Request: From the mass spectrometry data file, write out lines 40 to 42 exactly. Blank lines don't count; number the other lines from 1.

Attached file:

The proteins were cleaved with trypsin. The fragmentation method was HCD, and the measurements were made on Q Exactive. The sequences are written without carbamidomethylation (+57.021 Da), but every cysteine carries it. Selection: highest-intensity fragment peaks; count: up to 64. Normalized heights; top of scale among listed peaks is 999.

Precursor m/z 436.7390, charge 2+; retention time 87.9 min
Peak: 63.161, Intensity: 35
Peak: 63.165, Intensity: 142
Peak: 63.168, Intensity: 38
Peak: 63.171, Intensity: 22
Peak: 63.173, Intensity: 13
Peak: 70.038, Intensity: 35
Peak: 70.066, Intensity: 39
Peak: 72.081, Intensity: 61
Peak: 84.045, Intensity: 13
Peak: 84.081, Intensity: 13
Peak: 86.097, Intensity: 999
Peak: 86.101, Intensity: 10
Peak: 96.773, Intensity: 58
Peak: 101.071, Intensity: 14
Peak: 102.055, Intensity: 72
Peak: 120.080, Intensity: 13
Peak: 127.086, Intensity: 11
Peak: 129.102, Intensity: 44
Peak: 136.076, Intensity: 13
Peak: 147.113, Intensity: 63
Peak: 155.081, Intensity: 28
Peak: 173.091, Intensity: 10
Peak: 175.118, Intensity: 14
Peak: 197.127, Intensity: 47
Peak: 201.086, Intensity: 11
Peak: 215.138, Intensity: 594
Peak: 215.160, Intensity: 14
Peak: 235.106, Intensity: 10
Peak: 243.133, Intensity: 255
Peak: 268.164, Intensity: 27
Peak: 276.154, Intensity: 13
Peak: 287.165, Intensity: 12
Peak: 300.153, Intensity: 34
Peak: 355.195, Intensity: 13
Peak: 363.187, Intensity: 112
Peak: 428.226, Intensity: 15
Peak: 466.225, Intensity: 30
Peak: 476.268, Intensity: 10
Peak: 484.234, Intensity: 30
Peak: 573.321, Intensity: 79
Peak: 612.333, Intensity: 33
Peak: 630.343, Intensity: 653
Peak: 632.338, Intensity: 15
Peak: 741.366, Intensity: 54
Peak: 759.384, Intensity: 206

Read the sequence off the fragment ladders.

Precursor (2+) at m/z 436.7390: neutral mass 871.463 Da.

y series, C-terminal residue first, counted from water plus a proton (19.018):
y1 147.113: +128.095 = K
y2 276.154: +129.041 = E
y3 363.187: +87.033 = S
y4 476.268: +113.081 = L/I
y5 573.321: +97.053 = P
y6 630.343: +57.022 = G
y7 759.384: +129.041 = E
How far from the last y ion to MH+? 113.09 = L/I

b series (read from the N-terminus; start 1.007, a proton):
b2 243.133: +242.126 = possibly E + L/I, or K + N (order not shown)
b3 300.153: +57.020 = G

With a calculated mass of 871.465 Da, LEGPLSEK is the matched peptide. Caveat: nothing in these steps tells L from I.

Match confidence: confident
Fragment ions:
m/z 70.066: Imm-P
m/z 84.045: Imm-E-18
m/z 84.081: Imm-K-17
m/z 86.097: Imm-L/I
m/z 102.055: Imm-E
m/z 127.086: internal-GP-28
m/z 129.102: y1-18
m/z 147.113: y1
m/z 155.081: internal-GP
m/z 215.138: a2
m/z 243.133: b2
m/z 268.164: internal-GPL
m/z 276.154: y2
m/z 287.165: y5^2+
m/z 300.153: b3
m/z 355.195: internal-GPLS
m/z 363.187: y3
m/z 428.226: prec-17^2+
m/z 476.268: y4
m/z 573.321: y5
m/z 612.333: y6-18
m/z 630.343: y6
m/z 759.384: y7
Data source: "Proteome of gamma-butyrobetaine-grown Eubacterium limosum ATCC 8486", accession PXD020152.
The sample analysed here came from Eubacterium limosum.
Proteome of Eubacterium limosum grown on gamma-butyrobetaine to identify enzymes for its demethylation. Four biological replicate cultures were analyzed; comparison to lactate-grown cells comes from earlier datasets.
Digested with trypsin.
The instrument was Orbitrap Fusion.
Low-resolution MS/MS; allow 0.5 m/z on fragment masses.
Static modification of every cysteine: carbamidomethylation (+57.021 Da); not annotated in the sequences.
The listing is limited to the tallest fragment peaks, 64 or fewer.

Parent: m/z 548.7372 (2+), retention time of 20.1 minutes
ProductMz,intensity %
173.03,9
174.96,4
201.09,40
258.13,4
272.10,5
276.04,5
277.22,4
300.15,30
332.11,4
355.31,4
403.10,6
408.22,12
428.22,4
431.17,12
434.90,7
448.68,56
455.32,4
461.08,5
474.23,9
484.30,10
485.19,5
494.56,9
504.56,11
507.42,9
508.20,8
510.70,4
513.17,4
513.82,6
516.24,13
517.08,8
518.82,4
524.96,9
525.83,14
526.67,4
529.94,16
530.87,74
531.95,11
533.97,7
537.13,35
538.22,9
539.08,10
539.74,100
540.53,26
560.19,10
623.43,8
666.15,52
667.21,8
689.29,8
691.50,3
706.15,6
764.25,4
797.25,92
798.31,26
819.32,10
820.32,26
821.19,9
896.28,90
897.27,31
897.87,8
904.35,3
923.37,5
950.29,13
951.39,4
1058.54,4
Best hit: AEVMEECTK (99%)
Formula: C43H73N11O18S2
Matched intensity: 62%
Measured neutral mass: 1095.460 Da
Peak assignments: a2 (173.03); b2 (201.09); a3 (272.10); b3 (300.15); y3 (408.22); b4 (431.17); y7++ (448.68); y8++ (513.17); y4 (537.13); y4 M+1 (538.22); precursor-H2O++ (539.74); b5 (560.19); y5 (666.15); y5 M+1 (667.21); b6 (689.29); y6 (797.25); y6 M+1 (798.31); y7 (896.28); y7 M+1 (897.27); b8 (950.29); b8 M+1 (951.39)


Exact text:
Peak: 476.268, Intensity: 10
Peak: 484.234, Intensity: 30
Peak: 573.321, Intensity: 79